Vs. 12Nowthose who are such we command and exhort through our Lord Jesus Christ that they work in quietness and eat their own bread. Paul ends this instruction with this instruction. Those who examine themselves and find deficiencies have much to do to correct the matter in the Lord Jesus Christ. This is not a small thing to the welfare of the church and the progress of the gospel. The guilty were to work with quietness and eat their own bread. They were to work and not go loafing around—intermeddling disturbers doing everything but what they ought to be doing. They were to find a right occupation and work at it with quietness. Their life and conduct were to be in contrast to what they had been. So far from idling they were to work; so far from overworking themselves in laborious trifling, they were to toil with quietness—with a tranquil mind without any unnecessary bustle. In working in this way, they were to eat their own bread. What is theirs as having quietly and honestly earned it according to the repeated injunction and after the example of the apostle who did not eat any man’s bread without paying for it and laboring and travail night and day, that he might not be chargeable to any of them.
AGAINST WHOM DO WE MURMUR?
And what are we? Your complaints are not against us but against the Lord. Exodus 16:6
It is easier to murmur and complain when people do so against other human beings, rather than against the Lord. The people of Israel murmured against Moses and Aaron. But their rebellion was against Jehovah Himself. Their murmuring was about their living conditions—they missed the flesh pots and vegetables they had eaten in Egypt.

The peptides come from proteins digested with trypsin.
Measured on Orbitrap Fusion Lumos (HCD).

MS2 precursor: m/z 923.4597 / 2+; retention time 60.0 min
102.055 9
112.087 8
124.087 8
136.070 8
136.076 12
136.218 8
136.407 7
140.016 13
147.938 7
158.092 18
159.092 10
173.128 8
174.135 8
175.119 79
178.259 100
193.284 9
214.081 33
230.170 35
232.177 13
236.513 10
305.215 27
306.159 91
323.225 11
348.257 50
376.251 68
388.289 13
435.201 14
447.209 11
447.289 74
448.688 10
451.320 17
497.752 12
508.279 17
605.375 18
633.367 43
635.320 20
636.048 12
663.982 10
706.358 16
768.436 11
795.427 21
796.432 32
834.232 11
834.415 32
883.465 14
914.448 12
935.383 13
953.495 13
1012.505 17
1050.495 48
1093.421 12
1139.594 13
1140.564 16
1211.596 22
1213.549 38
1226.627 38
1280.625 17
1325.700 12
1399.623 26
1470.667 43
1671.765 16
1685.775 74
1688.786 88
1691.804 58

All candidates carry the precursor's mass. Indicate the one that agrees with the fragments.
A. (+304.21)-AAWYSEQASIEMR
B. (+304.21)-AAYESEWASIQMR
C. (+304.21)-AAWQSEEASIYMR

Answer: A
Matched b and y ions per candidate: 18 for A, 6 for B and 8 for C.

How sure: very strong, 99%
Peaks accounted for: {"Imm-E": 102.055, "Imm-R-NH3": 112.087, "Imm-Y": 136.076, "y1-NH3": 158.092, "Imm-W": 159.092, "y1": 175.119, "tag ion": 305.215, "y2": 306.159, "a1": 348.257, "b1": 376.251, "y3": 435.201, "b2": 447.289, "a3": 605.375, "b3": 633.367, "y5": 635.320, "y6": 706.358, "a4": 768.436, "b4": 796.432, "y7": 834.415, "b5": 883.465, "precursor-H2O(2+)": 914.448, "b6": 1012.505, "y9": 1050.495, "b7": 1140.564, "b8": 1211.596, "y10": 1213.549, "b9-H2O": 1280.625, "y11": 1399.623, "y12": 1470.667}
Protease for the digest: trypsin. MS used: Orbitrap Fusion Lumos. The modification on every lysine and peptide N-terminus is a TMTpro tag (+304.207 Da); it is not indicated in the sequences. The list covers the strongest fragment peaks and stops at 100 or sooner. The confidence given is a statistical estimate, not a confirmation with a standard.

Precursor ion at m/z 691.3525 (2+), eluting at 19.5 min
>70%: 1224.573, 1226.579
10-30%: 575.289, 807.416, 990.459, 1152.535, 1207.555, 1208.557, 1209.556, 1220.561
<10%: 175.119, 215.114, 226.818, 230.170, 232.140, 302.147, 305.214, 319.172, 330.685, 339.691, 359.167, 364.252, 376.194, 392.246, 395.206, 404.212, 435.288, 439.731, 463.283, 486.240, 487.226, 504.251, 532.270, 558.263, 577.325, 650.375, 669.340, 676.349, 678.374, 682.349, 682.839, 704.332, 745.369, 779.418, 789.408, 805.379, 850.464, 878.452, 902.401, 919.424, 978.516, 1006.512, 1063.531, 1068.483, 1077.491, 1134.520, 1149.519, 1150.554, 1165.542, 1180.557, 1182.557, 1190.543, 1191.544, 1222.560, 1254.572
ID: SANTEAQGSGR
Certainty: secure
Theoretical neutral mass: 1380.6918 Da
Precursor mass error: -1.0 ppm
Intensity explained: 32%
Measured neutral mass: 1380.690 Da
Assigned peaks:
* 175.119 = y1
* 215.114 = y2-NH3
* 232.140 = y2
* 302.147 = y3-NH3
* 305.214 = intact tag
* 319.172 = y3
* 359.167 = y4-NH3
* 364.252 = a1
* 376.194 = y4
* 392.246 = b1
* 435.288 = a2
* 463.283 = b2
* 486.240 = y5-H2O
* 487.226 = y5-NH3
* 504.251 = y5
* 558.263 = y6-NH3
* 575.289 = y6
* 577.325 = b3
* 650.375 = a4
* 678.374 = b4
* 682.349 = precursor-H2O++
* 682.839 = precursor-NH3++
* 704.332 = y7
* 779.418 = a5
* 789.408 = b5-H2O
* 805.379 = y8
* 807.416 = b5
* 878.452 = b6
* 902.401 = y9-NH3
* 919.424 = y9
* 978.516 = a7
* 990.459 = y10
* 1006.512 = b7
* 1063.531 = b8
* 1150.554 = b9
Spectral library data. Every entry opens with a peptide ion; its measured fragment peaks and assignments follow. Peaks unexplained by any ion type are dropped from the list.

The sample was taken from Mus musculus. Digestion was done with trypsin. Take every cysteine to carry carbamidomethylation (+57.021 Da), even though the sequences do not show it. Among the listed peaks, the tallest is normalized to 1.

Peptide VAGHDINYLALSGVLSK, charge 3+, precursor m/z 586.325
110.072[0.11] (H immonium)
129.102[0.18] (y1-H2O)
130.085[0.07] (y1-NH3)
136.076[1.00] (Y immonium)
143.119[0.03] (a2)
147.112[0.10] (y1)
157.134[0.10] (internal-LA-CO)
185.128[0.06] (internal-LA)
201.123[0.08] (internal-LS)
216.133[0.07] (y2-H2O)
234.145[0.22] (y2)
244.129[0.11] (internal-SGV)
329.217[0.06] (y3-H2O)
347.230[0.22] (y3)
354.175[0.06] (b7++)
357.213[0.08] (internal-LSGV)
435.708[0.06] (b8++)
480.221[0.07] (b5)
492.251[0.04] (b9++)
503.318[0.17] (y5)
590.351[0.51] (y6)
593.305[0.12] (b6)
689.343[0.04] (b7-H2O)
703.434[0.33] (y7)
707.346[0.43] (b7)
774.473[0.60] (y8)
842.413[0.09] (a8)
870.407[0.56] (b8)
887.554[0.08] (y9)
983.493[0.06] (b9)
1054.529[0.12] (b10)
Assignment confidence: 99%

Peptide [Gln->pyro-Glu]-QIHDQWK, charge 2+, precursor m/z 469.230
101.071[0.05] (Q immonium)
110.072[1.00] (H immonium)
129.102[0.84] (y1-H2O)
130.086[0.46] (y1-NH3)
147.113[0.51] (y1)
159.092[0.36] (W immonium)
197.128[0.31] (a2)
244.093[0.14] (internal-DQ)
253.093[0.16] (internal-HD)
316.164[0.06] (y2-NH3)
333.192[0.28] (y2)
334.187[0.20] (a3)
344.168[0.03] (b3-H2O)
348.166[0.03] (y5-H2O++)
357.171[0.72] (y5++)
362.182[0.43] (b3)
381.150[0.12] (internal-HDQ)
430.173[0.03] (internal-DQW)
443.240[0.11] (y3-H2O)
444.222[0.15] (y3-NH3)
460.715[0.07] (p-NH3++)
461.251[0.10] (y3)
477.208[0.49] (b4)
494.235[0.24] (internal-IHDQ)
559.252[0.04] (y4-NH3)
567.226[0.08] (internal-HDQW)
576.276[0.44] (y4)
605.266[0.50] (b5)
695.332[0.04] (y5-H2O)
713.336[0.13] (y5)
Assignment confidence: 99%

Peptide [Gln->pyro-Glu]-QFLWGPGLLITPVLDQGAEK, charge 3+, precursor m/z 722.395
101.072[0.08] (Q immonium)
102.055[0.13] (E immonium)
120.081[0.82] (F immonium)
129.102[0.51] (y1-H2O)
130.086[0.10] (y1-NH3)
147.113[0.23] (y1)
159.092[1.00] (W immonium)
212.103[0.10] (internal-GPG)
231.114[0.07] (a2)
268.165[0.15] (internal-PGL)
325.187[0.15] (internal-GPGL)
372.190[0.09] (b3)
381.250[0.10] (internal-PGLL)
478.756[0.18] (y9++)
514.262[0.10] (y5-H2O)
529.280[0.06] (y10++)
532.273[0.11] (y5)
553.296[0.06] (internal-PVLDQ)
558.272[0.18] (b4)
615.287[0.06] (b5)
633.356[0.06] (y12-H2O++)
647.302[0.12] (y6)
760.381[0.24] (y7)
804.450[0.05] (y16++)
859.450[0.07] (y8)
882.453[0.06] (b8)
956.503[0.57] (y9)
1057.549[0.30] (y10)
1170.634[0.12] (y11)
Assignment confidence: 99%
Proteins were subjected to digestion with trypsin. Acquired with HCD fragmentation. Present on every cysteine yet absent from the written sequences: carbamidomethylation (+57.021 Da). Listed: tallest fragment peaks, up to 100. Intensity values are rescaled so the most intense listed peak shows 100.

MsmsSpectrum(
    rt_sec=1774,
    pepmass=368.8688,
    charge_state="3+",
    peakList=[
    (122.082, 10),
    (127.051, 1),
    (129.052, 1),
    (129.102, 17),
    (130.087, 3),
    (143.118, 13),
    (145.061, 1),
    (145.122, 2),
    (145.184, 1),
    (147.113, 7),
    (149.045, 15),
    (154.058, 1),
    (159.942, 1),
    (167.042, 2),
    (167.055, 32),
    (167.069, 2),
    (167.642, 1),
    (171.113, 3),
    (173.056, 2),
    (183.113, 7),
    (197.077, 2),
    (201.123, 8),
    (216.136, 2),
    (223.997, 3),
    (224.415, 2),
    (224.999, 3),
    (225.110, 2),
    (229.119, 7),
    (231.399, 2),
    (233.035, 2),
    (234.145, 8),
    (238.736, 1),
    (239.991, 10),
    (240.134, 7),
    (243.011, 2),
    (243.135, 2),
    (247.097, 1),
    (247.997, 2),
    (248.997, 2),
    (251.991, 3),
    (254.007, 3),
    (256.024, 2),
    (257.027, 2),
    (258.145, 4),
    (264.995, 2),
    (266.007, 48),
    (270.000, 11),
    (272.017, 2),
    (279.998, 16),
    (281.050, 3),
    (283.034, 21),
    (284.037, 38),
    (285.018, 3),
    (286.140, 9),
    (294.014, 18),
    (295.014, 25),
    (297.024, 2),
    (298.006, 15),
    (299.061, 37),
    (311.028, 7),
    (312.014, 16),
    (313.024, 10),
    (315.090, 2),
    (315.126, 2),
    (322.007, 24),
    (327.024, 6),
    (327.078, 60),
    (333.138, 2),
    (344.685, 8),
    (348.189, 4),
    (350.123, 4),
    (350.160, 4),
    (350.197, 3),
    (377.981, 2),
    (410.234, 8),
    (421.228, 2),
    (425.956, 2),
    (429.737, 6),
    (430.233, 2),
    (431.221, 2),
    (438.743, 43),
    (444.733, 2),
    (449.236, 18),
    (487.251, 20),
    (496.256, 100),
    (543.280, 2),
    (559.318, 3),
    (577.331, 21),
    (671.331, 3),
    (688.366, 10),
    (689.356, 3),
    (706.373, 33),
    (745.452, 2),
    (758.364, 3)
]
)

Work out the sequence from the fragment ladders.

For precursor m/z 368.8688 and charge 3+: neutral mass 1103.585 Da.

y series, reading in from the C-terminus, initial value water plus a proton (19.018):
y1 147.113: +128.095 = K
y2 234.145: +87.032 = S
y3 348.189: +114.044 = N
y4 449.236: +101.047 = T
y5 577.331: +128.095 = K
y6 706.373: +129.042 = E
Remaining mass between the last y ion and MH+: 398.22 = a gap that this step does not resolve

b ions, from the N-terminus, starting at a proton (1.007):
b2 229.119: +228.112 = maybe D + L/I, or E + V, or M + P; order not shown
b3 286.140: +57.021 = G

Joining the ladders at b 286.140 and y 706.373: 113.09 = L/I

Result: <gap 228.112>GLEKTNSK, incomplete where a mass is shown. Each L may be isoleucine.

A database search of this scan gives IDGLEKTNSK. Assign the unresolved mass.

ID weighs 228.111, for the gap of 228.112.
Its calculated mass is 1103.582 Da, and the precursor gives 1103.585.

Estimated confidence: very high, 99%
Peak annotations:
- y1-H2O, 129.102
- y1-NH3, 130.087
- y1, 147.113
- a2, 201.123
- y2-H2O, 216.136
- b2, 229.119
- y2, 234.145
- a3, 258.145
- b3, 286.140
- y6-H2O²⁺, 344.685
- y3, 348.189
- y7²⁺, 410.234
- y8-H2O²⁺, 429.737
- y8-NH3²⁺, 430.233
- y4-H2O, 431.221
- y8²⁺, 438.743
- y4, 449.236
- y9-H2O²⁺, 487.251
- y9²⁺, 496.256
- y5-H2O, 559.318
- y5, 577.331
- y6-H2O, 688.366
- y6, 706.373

The parallel between the Israelites and professed believers today in churches is quite similar. The cause of murmuring among God’s professed people is usually about things which in themselves are often mundane. With the Israelites, it was the lack of the food they desired and were used to, with professing Christians today, it might be jealousy over who teaches Sunday School, who works in the church kitchen, who is the better cook at fellowship dinners or how a pastor preaches, changes some cherished action or seems to exercise his authority in a given matter.
If the church is God’s church and the work of the church is God’s work, then much murmuring is against the Lord Himself. The very ones who claim to be righteous and mature as believers are often the very ones who rebel against God-ordained authority. May our religion not be so short sighted!
Younger Catechism Question 105
Q: What is the mode of baptism?
A: Immersion in water.
23 And John also was baptizing in Aenon near to Salim, because there was much water there: and they came, and were baptized.